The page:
United States Ambassador to Jamaica Pamela Bridgewater and Colonel of the Accompong Maroons, Fearon Williams enjoy the cultural presentations during celebrations of the 274th signing of the Peace Treaty between the Maroons and the British Government, held in Accompong Town, St Elizabeth in January of this year. (FP)
KINGSTON — Accompong maroons are angry with both the Ministry of Youth and Culture and the Jamaica 50 Secretariat over the treatment of their community in the programming of the current Independence anniversary celebrations.
“We were the first freedom fighters in this country, and we feel we should be a part of the celebration,” Colonel Fearon Williams said.
“We pride ourselves for being foremost in the vanguard of fighting for nationhood. We were before Paul Bogle and William Gordon. We fought for close to 80 years and we ended up with a peace treaty which has been in effect for over 275 years. We deserve to be treated much better than this,” Colonel Williams fumed.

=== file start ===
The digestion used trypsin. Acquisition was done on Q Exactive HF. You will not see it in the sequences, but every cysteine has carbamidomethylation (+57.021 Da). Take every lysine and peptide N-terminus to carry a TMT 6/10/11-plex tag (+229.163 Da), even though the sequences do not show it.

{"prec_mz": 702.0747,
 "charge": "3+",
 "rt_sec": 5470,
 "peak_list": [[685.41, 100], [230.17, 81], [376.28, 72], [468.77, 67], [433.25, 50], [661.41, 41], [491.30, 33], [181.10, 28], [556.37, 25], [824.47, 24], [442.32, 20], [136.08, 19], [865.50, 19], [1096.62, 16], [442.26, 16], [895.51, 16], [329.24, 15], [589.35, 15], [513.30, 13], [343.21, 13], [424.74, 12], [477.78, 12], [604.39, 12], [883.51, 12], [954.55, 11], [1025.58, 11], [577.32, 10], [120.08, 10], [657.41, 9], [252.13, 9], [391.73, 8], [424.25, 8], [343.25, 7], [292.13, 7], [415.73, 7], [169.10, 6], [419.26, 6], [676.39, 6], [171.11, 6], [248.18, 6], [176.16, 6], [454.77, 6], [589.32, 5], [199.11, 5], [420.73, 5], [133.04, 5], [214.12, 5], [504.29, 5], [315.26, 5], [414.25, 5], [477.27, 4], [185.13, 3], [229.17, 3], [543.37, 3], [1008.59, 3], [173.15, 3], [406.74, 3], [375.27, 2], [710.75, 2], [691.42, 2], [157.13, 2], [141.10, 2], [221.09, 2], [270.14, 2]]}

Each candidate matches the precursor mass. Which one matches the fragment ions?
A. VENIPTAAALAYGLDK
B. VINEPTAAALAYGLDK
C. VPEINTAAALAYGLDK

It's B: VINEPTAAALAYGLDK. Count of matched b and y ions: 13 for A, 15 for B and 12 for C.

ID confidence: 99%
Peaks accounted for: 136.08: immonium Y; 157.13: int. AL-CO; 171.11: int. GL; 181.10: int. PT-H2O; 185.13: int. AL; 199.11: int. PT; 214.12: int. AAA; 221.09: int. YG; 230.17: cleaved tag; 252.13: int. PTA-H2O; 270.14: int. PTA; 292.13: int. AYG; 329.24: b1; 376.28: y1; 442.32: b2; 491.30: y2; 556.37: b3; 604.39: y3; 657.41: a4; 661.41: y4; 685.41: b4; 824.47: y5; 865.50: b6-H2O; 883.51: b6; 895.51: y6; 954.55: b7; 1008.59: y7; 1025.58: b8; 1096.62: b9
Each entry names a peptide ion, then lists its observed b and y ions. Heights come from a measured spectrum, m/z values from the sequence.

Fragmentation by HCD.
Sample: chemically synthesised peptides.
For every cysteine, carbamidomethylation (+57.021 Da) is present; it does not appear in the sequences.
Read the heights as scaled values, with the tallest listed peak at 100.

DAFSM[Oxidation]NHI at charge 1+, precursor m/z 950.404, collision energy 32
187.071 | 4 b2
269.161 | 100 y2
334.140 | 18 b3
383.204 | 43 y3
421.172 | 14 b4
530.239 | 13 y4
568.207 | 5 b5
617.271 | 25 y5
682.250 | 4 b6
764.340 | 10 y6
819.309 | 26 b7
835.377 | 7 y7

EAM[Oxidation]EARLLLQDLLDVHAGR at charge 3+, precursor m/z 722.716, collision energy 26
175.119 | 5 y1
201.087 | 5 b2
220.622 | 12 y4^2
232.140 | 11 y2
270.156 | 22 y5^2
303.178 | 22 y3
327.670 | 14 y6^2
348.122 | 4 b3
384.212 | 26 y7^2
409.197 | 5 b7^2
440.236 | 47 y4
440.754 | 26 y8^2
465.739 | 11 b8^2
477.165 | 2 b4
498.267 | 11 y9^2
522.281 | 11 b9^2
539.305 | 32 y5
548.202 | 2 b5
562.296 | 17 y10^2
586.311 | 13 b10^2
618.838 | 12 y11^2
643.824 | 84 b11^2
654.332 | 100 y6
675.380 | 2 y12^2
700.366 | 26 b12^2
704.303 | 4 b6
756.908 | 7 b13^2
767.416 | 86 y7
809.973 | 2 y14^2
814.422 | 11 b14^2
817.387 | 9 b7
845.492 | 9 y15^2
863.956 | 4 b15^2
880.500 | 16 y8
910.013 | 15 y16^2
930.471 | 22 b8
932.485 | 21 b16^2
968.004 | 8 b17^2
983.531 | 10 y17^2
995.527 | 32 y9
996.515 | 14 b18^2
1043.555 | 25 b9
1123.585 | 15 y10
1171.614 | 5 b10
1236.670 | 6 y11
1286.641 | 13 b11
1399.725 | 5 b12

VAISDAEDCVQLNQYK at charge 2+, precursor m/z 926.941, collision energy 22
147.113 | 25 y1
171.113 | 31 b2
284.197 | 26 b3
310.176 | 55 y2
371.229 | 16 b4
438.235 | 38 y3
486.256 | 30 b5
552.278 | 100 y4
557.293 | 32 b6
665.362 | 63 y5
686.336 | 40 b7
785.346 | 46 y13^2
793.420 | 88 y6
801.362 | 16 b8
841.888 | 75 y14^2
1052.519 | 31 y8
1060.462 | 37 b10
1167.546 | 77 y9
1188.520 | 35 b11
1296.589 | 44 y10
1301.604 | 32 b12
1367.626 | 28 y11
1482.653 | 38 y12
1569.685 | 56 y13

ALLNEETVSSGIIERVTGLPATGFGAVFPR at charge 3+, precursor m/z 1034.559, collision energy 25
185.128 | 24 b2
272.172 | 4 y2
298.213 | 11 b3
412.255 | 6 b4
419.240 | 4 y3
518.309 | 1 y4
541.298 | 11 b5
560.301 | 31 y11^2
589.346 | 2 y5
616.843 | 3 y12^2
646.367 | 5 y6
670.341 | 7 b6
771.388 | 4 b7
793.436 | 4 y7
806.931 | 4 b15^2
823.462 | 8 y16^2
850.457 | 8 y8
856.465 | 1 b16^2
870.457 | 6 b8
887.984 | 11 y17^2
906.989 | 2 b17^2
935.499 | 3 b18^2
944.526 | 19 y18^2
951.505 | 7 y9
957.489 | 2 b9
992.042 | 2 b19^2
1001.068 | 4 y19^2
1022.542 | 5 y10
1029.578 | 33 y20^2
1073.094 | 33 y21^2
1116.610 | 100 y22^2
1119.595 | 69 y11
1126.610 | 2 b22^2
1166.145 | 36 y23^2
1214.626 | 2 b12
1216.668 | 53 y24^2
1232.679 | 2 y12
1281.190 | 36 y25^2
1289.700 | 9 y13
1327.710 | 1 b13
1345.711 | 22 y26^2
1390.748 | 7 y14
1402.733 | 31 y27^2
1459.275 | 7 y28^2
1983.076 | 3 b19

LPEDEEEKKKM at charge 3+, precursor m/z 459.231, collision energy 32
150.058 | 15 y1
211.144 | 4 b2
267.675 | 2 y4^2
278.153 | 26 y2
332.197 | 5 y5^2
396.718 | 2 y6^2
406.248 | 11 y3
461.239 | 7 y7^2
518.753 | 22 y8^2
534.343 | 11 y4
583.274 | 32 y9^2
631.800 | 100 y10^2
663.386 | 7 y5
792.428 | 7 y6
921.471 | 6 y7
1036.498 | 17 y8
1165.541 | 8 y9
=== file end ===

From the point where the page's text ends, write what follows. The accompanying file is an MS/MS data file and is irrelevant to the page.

According to Williams, instead of looking forward to sharing in the celebration of Jamaica’s 50th anniversary of Independence, Accompong is currently grappling with a debt of over $1 million it incurred on sprucing up the community for this year’s celebrations, which should have included the January 6 anniversary of the 1738 signing of a peace treaty with the British.
“The previous government had invited us to participate and we agreed with them that our peace treaty anniversary this year would have been a Jamaica 50 event. They promised to assist us with the repairs to the roads leading into Accompong, through places like Whitehall and Harmony Hall,” he explained.
“Those are not our roads, but we felt that we should fix them so that people could drive into the community easily. So we got a loan and did the repairs, based on our discussions with the former minister and the commitment that we would have been reimbursed for the repairs. We spent approximately $1.1 million on the repairs and now we are being told that it’s not the ministry’s responsibility and there is no money to pay us back,” Williams pointed out.
He said, too, that there is an outstanding debt of $250,000 owed to the police for providing security for the January 6 event.
He said that the only contribution the community received towards the celebration of the peace treaty on January 6 “was some bottled water from Wisynco and nine sanitary conveniences; nothing else”. (Observer)